No industry is immune from cybersquatting -- not even the legal industry. In
two three1 recent (and unrelated) UDRP decisions, law firms won decisions ordering the transfer of domain names that contain their trademarks.
One of the cases involved Alston & Bird, the large law firm where I began my legal career and first learned about domain name disputes 20 years ago. As the UDRP decision describes it, Alston & Bird (which is often referred to as "A&B" or, in my personal experience, less frequently, "Alston") is "a well-known law firm founded in 1893 with offices throughout the world." The firm's website lists 843 lawyers, and The American Lawyer ranks it as the 46th largest firm in the United States with revenue of $645.5 million.
Alston & Bird, in my recollection, was one of the first law firms to have a website; it registered the domain name <alston.com> on January 14, 1995 -- before such prestigious (and even larger) firms as Baker & McKenzie, Skadden and Kirkland & Ellis got their domain names.
In A&B's recent UDRP dispute, the respondent registered the disputed domain name <alston-ny.com> (the law firm has an office in New York City), which A&B said was used "to fraudulently elicit payment while posing as an employee" of the law firm. In one instance cited in the UDRP decision, A&B said that the respondent sent an invoice via email for $477,000 to a wheelchair company. (The decision does not state whether the wheelchair company was a client of the firm or why the respondent may have chosen that company.)
The UDRP panel had little trouble finding that A&B had satisfied all three elements of the domain name dispute policy. Still, it's impossible for any trademark owner to register all variations of its trademark as domain names, and it's a common tactic of cybersquatters to append a geographic identifier to a domain name. So, the firm's troubles may not be over.
Perhaps most interestingly, A&B does not appear to be the registrant of a number of obvious domain names that contain its trademark, including <alstonbird.com>, <alston-bird.com> and <alstonandbird.com> -- all of which are registered via a privacy service and none of which resolve to the law firm's website. So, it's certainly possible that the firm may find itself filing additional UDRP complaints in the future.
In the another recent law firm UDRP decision (in which I served as the panelist), a much smaller law, Kramer Law Firm of Maitland, Florida (whose website using the domain name <mykramerlawfirm.com> identifies eight lawyers), filed a complaint for the domain names <kramerlawfirm.info> and <kramerlawfirm.org>. The decision in that case states that the registrant of the domain names used them in connection with emails "sent to people to solicit clients with the promise of recovering some $15,812,664.00 from two Bank of America accounts that will be 'confiscated shortly.' However, the targets must first pay $24,000.00 with another $7,000.00 due a later date."
The Kramer Law Firm decision concluded: "While this scam is not, as Complainant has noted, a 'typical' case of phishing, it is nevertheless clearly a way in which 'Internet fraudsters impersonate a business' – something that the U.S. Federal Trade Commission associates with phishing activities. Numerous UDRP panels have found such impersonation to constitute bad faith, even if the relevant domain names are used only for email."
Interestingly, the domain name <kramerlawfirm.com> (not <mykramerlawfirm.com>, which is used by the complainant in the UDRP decision discussed here) is associated with another law firm, Kramer Radin in Los Altos, California. So, it is interesting to note that law firms with similar names can -- apparently -- peacefully coexist online.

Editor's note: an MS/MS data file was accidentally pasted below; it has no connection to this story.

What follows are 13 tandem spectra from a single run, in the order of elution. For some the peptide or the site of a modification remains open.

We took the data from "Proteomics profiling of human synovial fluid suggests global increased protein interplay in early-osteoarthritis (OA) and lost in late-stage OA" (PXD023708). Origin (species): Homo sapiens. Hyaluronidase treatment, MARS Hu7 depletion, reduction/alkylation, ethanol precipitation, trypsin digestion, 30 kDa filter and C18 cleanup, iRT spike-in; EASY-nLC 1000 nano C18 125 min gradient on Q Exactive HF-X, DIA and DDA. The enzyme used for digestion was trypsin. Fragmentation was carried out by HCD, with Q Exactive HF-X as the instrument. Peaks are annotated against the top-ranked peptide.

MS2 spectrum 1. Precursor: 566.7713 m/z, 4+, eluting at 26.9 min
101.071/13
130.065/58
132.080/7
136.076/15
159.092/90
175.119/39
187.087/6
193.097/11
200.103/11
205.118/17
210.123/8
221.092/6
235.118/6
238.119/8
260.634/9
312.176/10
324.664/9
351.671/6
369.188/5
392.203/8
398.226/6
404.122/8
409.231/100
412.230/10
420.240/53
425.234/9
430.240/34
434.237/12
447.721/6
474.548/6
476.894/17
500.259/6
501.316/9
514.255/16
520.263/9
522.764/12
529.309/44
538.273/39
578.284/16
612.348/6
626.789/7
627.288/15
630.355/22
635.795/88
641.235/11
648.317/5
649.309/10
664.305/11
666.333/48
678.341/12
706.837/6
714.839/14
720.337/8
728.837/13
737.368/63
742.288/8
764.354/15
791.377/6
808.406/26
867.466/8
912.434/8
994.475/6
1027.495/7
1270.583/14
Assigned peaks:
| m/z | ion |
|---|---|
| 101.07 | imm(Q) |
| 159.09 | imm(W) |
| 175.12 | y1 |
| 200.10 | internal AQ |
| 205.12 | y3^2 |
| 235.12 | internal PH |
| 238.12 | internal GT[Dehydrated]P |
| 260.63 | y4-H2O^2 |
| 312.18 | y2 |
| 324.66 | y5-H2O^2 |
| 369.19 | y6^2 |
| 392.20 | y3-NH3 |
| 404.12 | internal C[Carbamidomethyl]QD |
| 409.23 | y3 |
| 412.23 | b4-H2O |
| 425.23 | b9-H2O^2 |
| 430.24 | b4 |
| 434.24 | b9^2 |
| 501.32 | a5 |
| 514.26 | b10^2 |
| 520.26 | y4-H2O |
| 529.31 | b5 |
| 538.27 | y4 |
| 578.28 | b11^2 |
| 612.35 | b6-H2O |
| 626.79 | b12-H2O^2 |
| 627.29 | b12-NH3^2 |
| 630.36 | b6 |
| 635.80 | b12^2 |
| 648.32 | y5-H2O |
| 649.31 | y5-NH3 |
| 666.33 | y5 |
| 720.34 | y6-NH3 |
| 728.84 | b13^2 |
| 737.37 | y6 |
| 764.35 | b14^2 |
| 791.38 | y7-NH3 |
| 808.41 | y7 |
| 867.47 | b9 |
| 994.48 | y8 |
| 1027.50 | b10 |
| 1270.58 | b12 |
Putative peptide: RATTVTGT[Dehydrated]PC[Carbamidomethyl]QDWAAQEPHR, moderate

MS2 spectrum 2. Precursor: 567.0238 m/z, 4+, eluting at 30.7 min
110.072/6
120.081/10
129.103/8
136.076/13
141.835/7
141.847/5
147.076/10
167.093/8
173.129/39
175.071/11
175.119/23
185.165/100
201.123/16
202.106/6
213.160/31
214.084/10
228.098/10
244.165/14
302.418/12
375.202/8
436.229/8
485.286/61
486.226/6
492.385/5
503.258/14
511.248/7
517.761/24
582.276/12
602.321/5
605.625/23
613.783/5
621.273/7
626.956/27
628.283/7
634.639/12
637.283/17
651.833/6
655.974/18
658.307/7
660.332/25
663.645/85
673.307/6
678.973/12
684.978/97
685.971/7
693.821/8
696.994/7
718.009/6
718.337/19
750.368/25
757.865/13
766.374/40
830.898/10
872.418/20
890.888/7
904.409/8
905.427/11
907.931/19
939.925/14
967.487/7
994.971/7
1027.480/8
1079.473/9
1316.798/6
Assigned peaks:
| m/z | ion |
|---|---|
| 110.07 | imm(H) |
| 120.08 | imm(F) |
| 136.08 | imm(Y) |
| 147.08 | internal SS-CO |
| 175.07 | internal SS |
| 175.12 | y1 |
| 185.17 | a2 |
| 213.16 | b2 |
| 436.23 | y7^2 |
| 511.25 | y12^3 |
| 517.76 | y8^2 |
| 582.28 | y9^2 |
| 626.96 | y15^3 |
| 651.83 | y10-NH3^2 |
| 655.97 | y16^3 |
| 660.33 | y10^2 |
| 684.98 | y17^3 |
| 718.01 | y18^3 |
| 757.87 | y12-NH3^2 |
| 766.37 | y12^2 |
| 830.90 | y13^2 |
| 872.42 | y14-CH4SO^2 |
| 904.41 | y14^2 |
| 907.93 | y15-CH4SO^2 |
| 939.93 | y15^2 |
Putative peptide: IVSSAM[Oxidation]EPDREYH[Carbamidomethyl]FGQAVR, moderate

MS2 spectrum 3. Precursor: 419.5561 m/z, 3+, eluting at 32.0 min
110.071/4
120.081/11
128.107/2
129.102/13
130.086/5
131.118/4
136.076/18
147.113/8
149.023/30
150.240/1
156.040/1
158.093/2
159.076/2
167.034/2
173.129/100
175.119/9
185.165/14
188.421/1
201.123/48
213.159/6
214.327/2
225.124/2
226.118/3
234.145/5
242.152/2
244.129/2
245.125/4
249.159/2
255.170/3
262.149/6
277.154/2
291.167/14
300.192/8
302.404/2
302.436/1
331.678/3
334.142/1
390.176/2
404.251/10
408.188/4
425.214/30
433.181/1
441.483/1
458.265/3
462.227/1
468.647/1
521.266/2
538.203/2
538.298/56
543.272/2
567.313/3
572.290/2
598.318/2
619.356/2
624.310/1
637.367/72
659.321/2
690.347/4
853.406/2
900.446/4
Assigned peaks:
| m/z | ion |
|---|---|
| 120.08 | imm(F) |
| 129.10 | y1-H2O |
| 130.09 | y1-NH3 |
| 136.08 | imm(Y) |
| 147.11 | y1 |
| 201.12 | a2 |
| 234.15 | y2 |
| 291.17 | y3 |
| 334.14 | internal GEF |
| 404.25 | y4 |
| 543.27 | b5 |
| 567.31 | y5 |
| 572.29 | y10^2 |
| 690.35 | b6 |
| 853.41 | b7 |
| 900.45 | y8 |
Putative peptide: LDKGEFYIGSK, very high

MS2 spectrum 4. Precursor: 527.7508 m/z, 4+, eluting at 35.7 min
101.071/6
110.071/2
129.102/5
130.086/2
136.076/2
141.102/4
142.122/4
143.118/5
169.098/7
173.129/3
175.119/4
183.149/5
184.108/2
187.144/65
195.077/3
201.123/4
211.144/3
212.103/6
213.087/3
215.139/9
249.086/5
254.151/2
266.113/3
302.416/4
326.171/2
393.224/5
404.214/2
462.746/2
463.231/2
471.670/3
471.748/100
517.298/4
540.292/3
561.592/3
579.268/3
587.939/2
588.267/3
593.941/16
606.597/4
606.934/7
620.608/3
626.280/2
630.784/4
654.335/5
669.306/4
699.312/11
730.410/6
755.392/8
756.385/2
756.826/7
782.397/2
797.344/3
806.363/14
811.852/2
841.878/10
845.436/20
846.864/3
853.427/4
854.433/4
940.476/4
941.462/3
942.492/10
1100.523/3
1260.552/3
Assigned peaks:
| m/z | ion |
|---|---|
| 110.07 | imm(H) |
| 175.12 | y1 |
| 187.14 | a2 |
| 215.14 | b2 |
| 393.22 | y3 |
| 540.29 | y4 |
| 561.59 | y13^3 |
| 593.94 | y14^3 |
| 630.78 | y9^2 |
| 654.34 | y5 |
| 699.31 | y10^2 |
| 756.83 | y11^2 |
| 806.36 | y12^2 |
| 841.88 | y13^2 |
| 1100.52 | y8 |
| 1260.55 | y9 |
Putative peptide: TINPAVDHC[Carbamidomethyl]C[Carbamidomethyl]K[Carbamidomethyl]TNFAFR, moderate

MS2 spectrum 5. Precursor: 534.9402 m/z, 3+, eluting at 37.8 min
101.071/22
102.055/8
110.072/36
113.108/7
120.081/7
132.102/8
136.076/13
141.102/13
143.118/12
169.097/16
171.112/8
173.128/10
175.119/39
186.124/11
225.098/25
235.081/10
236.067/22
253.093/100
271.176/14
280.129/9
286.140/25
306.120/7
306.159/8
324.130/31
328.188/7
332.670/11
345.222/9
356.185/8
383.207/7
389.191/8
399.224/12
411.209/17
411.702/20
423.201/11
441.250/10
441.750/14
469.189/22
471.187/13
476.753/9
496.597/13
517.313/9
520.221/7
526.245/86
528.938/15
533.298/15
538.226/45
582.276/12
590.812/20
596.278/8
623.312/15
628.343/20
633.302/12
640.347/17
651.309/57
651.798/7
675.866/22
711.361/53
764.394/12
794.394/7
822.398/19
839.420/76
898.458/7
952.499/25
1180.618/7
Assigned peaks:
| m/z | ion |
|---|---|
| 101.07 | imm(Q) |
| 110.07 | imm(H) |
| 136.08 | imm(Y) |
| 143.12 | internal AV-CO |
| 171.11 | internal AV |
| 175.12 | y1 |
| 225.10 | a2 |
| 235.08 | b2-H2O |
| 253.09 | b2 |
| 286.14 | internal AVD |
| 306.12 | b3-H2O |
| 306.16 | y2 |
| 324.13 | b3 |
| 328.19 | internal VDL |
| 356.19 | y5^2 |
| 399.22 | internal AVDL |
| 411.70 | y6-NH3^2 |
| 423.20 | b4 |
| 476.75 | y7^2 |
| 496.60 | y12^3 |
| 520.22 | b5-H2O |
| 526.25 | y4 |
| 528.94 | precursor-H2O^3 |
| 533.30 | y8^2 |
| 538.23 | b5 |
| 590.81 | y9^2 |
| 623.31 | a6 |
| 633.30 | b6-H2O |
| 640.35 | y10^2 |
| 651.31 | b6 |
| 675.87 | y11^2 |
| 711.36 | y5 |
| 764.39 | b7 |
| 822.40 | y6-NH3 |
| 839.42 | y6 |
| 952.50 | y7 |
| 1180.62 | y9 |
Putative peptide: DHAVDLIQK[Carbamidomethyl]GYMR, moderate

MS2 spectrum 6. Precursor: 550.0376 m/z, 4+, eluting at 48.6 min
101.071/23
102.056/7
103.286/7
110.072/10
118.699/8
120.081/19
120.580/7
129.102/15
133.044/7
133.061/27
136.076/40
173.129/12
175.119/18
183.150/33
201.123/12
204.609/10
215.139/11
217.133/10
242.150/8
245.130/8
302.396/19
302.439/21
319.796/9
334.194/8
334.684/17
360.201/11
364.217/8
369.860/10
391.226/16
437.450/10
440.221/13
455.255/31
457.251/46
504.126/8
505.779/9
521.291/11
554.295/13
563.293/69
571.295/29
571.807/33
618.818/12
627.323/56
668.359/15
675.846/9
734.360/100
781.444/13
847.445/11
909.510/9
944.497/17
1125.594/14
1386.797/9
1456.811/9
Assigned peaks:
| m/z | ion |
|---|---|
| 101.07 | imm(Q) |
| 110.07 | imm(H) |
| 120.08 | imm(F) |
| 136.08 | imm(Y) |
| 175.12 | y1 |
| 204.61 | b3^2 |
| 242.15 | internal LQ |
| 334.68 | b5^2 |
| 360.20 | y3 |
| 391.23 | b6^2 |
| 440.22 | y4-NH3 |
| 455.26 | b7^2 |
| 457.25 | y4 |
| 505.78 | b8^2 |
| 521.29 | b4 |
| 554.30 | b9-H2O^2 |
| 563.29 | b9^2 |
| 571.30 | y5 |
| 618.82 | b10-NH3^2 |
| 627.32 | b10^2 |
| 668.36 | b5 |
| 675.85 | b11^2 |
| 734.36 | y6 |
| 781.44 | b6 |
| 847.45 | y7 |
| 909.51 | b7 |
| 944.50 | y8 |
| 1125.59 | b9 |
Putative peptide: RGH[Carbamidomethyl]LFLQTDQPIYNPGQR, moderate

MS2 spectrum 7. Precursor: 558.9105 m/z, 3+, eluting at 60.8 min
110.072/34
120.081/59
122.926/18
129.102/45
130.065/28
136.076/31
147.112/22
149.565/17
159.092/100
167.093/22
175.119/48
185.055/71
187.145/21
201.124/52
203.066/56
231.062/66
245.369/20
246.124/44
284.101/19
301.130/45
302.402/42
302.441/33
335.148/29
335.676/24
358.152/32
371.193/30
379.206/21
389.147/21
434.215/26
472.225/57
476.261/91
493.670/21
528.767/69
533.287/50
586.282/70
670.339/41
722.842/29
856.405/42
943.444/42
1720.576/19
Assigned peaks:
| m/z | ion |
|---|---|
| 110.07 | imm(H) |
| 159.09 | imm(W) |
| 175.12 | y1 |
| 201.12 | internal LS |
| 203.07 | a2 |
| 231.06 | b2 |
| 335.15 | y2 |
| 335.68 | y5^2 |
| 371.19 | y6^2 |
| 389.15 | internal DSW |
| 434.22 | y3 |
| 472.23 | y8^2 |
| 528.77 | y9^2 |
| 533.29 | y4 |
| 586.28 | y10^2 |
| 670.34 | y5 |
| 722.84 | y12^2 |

In a third decision involving a law firm, a UDRP panel ordered transfer of the domain name <dorrsey.com> (with two letter R's) to Dorsey & Whitney (a 500-attorney firm) that uses the domain name <dorsey.com> (with one letter R). Similar to the Alston and Kramer cases, the cybersquatter in this dispute used the domain name "for the purpose of hosting an e-mail address in an attempt to defraud Complainant through attempting to pass off as an employee of Complainant." More specifically, the cyberquatter engaged in so-called "spearfishing" by using an email address with the domain name "to contact an employee of Complainant to request an unauthorized transfer of $184,893.33 from a client trust account." The decision doesn't state whether the targeted employee actually made the transfer.
Lessons for Lawyers and Clients
Of course, the Alston & Bird and Kramer Law Firm disputes are not the only examples of law firm cybersquatting problems; they're just the most recent. Other UDRP disputes initiated by law firms include interesting cases that don't involve personal names and that don't always end up in the law firms' favor, such as an early (2001) decision over <theinjurylawyers.com>; and cases that involve top-level domain names other than .com, such <adamsandremers.me>.
Although law firms don't rank among the most common targets of cybersquatters, these cases demonstrate that they are in some ways no different than their clients when it comes to protecting themselves online. While the launch of some new gTLDs such as .attorney, .law and .lawyer may eventually provide a safer home for law firms online, these new gTLDs (like most others) have not yet proven to be very popular.
As a result, law firms -- and their clients, who may be victims of scams perpetrated by cybersquatters -- should continue to be as mindful about domain names as they are about their own businesses.
1 This blog post was updated April 21, 2016, to add discussion of the <dorrsey.com> UDRP decision.